When smart devices watch you, what do they do with the data?

Think of all the things a microphone can pick up: voices, noises, whispers, conversations, arguments, confessions – even people alone, in a room, mumbling to themselves. Think of all the things you say in a private space, all the weird things you do. Once those sounds have been saved, that data can be stored, edited, and manipulated and shared.

Now, think of all the things a camera can see, record, save, and share with who knows who. Speaking of, if you're in a vacation rental, there's no guarantee hidden cameras are not in play. Tap or click here to learn the tricks to spotting hidden cameras in vacation rentals.

Smart devices can work miracles, obeying your every command. In return, they may transmit everything about you to a programmer in a city you’ve never heard of. Even services that seem benevolent, like smoking-cessation and mental health apps, have been quietly sharing sensitive info about their users. Tap or click here for a shocking report.

Since so many smart devices are collecting personal data on us, it begs the question: What do data miners use all this information for? What do the raw statistics of our lives matter to the likes of Google, Apple, or Amazon? Gathering and storing all those files takes a lot of effort, so what’s the payoff? And how concerned should we be that tech giants are hoarding such everyday intelligence?

Remember, personal data can be abused or stolen, no matter how trivial, and cyber-criminals are currently combing through millions of filched email addresses, mortgage documents, and even medical records.

Generally, developers say that these data points help their smart devices run better. You may believe that, or you may not. You may feel comfortable with it, or you may be weirded out. Whatever the case, there are often ways to avoid observation. Read on to see what data these gadgets collect and what you can do about it.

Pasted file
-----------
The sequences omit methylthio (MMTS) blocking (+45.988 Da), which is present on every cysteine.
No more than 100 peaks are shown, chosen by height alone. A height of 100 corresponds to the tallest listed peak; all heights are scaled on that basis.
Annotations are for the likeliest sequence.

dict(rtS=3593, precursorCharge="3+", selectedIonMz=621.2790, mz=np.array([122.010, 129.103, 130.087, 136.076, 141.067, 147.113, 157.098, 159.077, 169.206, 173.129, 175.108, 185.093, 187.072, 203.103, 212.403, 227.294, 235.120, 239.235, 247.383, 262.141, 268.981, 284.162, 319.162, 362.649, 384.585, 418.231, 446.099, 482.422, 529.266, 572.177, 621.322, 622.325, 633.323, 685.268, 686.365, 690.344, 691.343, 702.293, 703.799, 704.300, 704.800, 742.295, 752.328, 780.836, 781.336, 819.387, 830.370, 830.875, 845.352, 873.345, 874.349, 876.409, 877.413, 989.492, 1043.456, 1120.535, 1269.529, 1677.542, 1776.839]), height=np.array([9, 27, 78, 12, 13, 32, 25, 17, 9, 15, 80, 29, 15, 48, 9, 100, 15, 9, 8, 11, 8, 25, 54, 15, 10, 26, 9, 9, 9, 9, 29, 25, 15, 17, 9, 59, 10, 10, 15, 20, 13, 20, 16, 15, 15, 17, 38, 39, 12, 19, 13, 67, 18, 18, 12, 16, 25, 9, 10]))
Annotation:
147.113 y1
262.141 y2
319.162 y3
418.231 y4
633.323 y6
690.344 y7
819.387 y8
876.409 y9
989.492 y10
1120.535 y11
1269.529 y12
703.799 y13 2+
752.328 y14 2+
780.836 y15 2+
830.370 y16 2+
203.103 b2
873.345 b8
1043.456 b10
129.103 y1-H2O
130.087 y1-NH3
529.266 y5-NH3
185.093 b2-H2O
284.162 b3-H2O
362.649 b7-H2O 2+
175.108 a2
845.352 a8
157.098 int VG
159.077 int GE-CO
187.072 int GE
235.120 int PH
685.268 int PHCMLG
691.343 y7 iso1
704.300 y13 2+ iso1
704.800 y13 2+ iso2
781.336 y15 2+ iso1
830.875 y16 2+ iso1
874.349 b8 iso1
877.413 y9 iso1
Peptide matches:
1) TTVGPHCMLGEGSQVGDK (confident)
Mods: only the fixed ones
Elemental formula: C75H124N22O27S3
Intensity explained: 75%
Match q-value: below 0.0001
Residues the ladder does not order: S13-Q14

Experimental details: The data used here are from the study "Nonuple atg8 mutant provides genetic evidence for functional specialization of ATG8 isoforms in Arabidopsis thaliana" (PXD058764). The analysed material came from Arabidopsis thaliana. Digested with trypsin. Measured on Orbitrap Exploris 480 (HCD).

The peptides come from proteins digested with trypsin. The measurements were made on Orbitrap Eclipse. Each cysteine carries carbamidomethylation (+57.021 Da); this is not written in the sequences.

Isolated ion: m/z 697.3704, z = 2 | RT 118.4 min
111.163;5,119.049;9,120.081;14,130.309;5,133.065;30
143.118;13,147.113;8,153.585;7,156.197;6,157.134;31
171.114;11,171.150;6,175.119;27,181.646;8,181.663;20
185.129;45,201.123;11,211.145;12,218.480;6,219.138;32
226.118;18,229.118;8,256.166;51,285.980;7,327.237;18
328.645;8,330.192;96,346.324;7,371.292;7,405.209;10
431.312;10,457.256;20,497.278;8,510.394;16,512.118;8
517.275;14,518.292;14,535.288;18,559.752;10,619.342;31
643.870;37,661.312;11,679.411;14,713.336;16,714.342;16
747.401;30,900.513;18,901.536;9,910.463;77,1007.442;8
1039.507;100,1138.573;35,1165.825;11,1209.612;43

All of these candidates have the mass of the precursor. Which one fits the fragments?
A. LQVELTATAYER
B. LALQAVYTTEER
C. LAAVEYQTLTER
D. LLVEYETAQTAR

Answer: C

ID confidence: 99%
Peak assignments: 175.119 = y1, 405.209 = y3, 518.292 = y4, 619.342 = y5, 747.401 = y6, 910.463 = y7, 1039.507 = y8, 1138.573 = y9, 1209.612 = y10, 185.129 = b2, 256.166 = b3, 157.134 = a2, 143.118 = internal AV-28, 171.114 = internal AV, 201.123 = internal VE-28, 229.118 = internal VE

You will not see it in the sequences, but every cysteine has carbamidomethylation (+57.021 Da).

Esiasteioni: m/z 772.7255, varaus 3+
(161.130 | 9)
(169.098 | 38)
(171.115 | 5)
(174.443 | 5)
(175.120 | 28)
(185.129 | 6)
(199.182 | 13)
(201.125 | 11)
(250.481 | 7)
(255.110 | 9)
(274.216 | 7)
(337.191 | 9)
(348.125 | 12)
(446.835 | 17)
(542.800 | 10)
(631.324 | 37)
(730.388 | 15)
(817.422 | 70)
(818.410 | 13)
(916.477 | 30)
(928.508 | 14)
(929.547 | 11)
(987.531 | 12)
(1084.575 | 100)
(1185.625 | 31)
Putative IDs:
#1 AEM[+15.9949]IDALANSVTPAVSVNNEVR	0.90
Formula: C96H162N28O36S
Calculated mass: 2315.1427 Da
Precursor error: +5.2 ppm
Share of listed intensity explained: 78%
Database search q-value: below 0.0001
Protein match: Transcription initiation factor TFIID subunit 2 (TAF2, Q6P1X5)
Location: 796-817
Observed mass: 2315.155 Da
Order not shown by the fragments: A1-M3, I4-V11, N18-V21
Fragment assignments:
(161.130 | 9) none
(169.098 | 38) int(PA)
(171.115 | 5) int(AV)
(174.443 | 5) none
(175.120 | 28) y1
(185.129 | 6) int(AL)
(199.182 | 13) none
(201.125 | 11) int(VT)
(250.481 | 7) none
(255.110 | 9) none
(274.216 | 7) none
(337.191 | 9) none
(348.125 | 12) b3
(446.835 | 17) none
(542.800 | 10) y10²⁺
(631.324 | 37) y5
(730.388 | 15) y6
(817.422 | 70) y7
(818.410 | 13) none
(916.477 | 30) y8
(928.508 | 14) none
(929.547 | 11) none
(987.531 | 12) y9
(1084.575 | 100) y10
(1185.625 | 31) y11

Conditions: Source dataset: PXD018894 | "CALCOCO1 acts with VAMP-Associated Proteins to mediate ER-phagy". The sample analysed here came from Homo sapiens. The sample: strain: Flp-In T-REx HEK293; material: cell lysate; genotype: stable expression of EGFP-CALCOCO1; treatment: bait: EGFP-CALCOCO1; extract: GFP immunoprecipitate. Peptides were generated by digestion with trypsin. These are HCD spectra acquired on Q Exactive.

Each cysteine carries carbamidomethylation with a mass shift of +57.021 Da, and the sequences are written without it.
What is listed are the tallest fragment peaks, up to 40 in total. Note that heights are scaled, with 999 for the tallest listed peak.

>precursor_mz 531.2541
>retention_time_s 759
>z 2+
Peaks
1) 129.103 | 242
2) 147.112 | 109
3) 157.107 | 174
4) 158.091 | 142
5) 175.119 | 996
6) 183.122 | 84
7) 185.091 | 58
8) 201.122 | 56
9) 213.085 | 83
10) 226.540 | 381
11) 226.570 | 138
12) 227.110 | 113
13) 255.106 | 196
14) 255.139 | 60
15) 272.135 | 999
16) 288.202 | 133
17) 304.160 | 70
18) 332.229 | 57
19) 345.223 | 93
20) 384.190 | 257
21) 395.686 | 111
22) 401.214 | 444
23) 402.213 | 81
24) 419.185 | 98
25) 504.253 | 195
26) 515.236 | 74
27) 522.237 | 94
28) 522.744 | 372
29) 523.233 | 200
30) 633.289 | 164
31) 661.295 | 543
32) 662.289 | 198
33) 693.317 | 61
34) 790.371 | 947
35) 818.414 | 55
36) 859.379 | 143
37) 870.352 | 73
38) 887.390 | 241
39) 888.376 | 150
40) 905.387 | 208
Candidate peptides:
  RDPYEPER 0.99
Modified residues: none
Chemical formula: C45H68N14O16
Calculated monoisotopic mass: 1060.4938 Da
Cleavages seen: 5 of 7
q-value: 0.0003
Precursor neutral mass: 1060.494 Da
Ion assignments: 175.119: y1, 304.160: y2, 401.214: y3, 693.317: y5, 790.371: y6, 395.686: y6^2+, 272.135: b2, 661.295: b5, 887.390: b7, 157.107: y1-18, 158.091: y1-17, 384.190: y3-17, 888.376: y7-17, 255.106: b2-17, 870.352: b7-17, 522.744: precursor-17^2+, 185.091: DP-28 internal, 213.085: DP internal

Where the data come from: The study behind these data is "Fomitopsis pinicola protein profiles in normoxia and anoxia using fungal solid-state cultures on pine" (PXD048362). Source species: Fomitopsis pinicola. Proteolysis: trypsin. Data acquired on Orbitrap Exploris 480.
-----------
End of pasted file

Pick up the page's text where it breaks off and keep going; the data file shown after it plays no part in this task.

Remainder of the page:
The Amazon Alexa Plus is on display in Seattle.  (Getty Images)

Amazon Echo

For Amazon Echo to work, the microphone has to hear its “wake phrase.” Echo records every single command and keeps those audio files in a special database. To developers, this is a way to refine the technology and cater to your specific voice patterns.

The more data the system collects, the better it will understand and respond to you. But many users find this disturbing.

In the case of Alexa, the easiest way to delete everything you said in the past day is to literally say, “Alexa, delete everything I said today.” I know, it sounds like wishing for more wishes, but Amazon assures us the trick works, at least for recent commands.

There's still the problems of Alexa always listening and what to do about your old recordings.

Let's tackle the old recordings first. Unless the delete command is expanded to include all recordings, you still have to remove old files manually. Here's what to do:

  1. Open the Alexa app and go into the "Settings" section.
  2. Select "History" and you'll see a list of all the entries.
  3. Select an entry and tap the Delete button.
  4. If you want to delete all the recordings with a single click, you must visit the "Manage Your Content and Devices" page at amazon.com/mycd.